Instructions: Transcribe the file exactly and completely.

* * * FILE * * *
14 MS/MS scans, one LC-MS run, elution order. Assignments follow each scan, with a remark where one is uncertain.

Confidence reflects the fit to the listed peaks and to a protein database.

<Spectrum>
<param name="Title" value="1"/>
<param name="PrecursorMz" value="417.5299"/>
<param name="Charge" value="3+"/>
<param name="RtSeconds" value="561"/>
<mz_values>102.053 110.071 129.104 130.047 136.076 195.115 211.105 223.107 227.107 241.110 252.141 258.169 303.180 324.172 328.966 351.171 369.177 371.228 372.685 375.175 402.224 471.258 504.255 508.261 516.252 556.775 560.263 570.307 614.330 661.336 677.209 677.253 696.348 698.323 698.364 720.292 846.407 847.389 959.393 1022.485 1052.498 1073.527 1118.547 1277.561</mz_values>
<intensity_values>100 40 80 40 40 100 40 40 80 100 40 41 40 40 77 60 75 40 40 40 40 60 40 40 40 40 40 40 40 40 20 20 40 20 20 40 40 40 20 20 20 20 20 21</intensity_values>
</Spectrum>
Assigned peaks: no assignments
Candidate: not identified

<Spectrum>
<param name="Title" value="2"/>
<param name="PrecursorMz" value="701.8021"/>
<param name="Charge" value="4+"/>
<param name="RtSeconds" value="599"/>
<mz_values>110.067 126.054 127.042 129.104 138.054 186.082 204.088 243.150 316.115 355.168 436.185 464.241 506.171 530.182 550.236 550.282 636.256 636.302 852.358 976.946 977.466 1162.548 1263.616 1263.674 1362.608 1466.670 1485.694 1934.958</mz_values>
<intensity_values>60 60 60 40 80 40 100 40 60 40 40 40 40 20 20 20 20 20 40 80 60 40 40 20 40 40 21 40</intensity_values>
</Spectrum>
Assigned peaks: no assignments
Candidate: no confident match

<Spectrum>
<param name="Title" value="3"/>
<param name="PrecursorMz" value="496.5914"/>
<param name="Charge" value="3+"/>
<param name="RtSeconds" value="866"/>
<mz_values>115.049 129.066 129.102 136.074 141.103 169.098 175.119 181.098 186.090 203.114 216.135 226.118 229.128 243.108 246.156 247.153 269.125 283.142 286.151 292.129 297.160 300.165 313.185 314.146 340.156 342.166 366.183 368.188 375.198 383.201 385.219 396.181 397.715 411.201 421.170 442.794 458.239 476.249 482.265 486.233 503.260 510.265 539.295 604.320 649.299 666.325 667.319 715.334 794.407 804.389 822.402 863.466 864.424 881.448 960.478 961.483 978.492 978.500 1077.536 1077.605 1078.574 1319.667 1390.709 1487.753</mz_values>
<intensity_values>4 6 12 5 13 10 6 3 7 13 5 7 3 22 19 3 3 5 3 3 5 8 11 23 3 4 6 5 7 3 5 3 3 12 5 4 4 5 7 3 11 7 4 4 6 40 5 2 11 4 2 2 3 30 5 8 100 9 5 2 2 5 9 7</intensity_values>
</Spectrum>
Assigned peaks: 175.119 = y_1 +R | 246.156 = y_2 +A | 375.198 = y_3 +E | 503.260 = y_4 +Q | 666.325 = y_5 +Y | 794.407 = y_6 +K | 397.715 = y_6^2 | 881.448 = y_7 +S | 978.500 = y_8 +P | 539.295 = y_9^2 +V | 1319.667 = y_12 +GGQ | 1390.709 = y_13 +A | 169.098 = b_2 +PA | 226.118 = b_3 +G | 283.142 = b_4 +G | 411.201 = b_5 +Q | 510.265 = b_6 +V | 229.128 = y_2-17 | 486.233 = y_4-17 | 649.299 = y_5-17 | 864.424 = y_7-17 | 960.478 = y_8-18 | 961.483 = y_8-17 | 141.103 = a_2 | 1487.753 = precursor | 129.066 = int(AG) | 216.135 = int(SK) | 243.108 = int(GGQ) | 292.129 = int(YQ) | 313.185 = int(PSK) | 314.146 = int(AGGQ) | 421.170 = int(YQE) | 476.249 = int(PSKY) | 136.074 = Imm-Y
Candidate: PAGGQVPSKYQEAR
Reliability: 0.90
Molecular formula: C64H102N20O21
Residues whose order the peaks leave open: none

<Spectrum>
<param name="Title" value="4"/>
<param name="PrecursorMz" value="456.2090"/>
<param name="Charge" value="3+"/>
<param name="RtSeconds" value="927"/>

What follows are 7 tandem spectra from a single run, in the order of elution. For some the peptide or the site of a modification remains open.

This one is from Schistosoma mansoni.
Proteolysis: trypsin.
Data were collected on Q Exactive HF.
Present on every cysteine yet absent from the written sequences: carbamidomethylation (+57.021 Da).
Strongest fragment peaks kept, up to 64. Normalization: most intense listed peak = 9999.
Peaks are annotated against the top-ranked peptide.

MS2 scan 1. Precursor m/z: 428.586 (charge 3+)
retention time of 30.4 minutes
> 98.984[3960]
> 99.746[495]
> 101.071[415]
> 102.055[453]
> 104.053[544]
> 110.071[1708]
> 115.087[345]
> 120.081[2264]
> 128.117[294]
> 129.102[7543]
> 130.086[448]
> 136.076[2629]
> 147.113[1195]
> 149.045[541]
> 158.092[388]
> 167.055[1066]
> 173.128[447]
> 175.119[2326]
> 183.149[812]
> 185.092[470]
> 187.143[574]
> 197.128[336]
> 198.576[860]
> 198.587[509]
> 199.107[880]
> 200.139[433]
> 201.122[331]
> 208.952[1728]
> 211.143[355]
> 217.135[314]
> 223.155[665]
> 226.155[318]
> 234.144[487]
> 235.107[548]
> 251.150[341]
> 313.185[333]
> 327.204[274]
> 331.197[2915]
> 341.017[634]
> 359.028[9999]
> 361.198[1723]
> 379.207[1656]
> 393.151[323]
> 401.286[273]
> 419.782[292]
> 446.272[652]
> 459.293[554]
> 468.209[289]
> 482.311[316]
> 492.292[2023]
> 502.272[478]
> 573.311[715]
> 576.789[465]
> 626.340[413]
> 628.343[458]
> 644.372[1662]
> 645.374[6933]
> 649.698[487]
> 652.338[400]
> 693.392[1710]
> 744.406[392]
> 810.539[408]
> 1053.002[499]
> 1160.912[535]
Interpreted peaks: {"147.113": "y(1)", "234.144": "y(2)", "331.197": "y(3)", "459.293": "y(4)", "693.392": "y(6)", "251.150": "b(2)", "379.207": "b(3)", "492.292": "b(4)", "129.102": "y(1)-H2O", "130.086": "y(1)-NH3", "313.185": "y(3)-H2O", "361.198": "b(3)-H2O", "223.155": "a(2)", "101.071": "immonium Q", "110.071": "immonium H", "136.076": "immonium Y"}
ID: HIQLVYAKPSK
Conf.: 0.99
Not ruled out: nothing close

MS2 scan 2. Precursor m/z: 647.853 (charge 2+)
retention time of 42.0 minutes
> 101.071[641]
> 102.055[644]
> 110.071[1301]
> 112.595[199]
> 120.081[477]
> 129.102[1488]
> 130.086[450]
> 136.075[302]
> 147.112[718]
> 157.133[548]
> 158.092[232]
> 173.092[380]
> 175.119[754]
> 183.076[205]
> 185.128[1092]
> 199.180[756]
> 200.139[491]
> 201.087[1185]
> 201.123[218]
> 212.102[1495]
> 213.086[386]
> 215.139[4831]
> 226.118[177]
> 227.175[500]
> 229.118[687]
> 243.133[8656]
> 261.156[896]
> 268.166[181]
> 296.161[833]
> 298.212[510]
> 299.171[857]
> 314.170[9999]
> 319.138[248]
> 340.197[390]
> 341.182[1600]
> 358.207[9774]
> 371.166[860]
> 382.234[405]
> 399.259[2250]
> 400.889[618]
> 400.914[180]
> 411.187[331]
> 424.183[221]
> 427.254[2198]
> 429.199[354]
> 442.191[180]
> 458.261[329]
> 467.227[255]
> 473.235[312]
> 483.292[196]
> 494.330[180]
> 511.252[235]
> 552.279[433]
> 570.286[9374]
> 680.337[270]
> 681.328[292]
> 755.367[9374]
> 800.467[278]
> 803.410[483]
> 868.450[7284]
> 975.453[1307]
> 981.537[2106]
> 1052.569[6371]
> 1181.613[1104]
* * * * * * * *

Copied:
14 MS/MS scans, one LC-MS run, elution order. Assignments follow each scan, with a remark where one is uncertain.

Confidence reflects the fit to the listed peaks and to a protein database.

<Spectrum>
<param name="Title" value="1"/>
<param name="PrecursorMz" value="417.5299"/>
<param name="Charge" value="3+"/>
<param name="RtSeconds" value="561"/>
<mz_values>102.053 110.071 129.104 130.047 136.076 195.115 211.105 223.107 227.107 241.110 252.141 258.169 303.180 324.172 328.966 351.171 369.177 371.228 372.685 375.175 402.224 471.258 504.255 508.261 516.252 556.775 560.263 570.307 614.330 661.336 677.209 677.253 696.348 698.323 698.364 720.292 846.407 847.389 959.393 1022.485 1052.498 1073.527 1118.547 1277.561</mz_values>
<intensity_values>100 40 80 40 40 100 40 40 80 100 40 41 40 40 77 60 75 40 40 40 40 60 40 40 40 40 40 40 40 40 20 20 40 20 20 40 40 40 20 20 20 20 20 21</intensity_values>
</Spectrum>
Assigned peaks: no assignments
Candidate: not identified

<Spectrum>
<param name="Title" value="2"/>
<param name="PrecursorMz" value="701.8021"/>
<param name="Charge" value="4+"/>
<param name="RtSeconds" value="599"/>
<mz_values>110.067 126.054 127.042 129.104 138.054 186.082 204.088 243.150 316.115 355.168 436.185 464.241 506.171 530.182 550.236 550.282 636.256 636.302 852.358 976.946 977.466 1162.548 1263.616 1263.674 1362.608 1466.670 1485.694 1934.958</mz_values>
<intensity_values>60 60 60 40 80 40 100 40 60 40 40 40 40 20 20 20 20 20 40 80 60 40 40 20 40 40 21 40</intensity_values>
</Spectrum>
Assigned peaks: no assignments
Candidate: no confident match

<Spectrum>
<param name="Title" value="3"/>
<param name="PrecursorMz" value="496.5914"/>
<param name="Charge" value="3+"/>
<param name="RtSeconds" value="866"/>
<mz_values>115.049 129.066 129.102 136.074 141.103 169.098 175.119 181.098 186.090 203.114 216.135 226.118 229.128 243.108 246.156 247.153 269.125 283.142 286.151 292.129 297.160 300.165 313.185 314.146 340.156 342.166 366.183 368.188 375.198 383.201 385.219 396.181 397.715 411.201 421.170 442.794 458.239 476.249 482.265 486.233 503.260 510.265 539.295 604.320 649.299 666.325 667.319 715.334 794.407 804.389 822.402 863.466 864.424 881.448 960.478 961.483 978.492 978.500 1077.536 1077.605 1078.574 1319.667 1390.709 1487.753</mz_values>
<intensity_values>4 6 12 5 13 10 6 3 7 13 5 7 3 22 19 3 3 5 3 3 5 8 11 23 3 4 6 5 7 3 5 3 3 12 5 4 4 5 7 3 11 7 4 4 6 40 5 2 11 4 2 2 3 30 5 8 100 9 5 2 2 5 9 7</intensity_values>
</Spectrum>
Assigned peaks: 175.119 = y_1 +R | 246.156 = y_2 +A | 375.198 = y_3 +E | 503.260 = y_4 +Q | 666.325 = y_5 +Y | 794.407 = y_6 +K | 397.715 = y_6^2 | 881.448 = y_7 +S | 978.500 = y_8 +P | 539.295 = y_9^2 +V | 1319.667 = y_12 +GGQ | 1390.709 = y_13 +A | 169.098 = b_2 +PA | 226.118 = b_3 +G | 283.142 = b_4 +G | 411.201 = b_5 +Q | 510.265 = b_6 +V | 229.128 = y_2-17 | 486.233 = y_4-17 | 649.299 = y_5-17 | 864.424 = y_7-17 | 960.478 = y_8-18 | 961.483 = y_8-17 | 141.103 = a_2 | 1487.753 = precursor | 129.066 = int(AG) | 216.135 = int(SK) | 243.108 = int(GGQ) | 292.129 = int(YQ) | 313.185 = int(PSK) | 314.146 = int(AGGQ) | 421.170 = int(YQE) | 476.249 = int(PSKY) | 136.074 = Imm-Y
Candidate: PAGGQVPSKYQEAR
Reliability: 0.90
Molecular formula: C64H102N20O21
Residues whose order the peaks leave open: none

<Spectrum>
<param name="Title" value="4"/>
<param name="PrecursorMz" value="456.2090"/>
<param name="Charge" value="3+"/>
<param name="RtSeconds" value="927"/>

What follows are 7 tandem spectra from a single run, in the order of elution. For some the peptide or the site of a modification remains open.

This one is from Schistosoma mansoni.
Proteolysis: trypsin.
Data were collected on Q Exactive HF.
Present on every cysteine yet absent from the written sequences: carbamidomethylation (+57.021 Da).
Strongest fragment peaks kept, up to 64. Normalization: most intense listed peak = 9999.
Peaks are annotated against the top-ranked peptide.

MS2 scan 1. Precursor m/z: 428.586 (charge 3+)
retention time of 30.4 minutes
> 98.984[3960]
> 99.746[495]
> 101.071[415]
> 102.055[453]
> 104.053[544]
> 110.071[1708]
> 115.087[345]
> 120.081[2264]
> 128.117[294]
> 129.102[7543]
> 130.086[448]
> 136.076[2629]
> 147.113[1195]
> 149.045[541]
> 158.092[388]
> 167.055[1066]
> 173.128[447]
> 175.119[2326]
> 183.149[812]
> 185.092[470]
> 187.143[574]
> 197.128[336]
> 198.576[860]
> 198.587[509]
> 199.107[880]
> 200.139[433]
> 201.122[331]
> 208.952[1728]
> 211.143[355]
> 217.135[314]
> 223.155[665]
> 226.155[318]
> 234.144[487]
> 235.107[548]
> 251.150[341]
> 313.185[333]
> 327.204[274]
> 331.197[2915]
> 341.017[634]
> 359.028[9999]
> 361.198[1723]
> 379.207[1656]
> 393.151[323]
> 401.286[273]
> 419.782[292]
> 446.272[652]
> 459.293[554]
> 468.209[289]
> 482.311[316]
> 492.292[2023]
> 502.272[478]
> 573.311[715]
> 576.789[465]
> 626.340[413]
> 628.343[458]
> 644.372[1662]
> 645.374[6933]
> 649.698[487]
> 652.338[400]
> 693.392[1710]
> 744.406[392]
> 810.539[408]
> 1053.002[499]
> 1160.912[535]
Interpreted peaks: {"147.113": "y(1)", "234.144": "y(2)", "331.197": "y(3)", "459.293": "y(4)", "693.392": "y(6)", "251.150": "b(2)", "379.207": "b(3)", "492.292": "b(4)", "129.102": "y(1)-H2O", "130.086": "y(1)-NH3", "313.185": "y(3)-H2O", "361.198": "b(3)-H2O", "223.155": "a(2)", "101.071": "immonium Q", "110.071": "immonium H", "136.076": "immonium Y"}
ID: HIQLVYAKPSK
Conf.: 0.99
Not ruled out: nothing close

MS2 scan 2. Precursor m/z: 647.853 (charge 2+)
retention time of 42.0 minutes
> 101.071[641]
> 102.055[644]
> 110.071[1301]
> 112.595[199]
> 120.081[477]
> 129.102[1488]
> 130.086[450]
> 136.075[302]
> 147.112[718]
> 157.133[548]
> 158.092[232]
> 173.092[380]
> 175.119[754]
> 183.076[205]
> 185.128[1092]
> 199.180[756]
> 200.139[491]
> 201.087[1185]
> 201.123[218]
> 212.102[1495]
> 213.086[386]
> 215.139[4831]
> 226.118[177]
> 227.175[500]
> 229.118[687]
> 243.133[8656]
> 261.156[896]
> 268.166[181]
> 296.161[833]
> 298.212[510]
> 299.171[857]
> 314.170[9999]
> 319.138[248]
> 340.197[390]
> 341.182[1600]
> 358.207[9774]
> 371.166[860]
> 382.234[405]
> 399.259[2250]
> 400.889[618]
> 400.914[180]
> 411.187[331]
> 424.183[221]
> 427.254[2198]
> 429.199[354]
> 442.191[180]
> 458.261[329]
> 467.227[255]
> 473.235[312]
> 483.292[196]
> 494.330[180]
> 511.252[235]
> 552.279[433]
> 570.286[9374]
> 680.337[270]
> 681.328[292]
> 755.367[9374]
> 800.467[278]
> 803.410[483]
> 868.450[7284]
> 975.453[1307]
> 981.537[2106]
> 1052.569[6371]
> 1181.613[1104]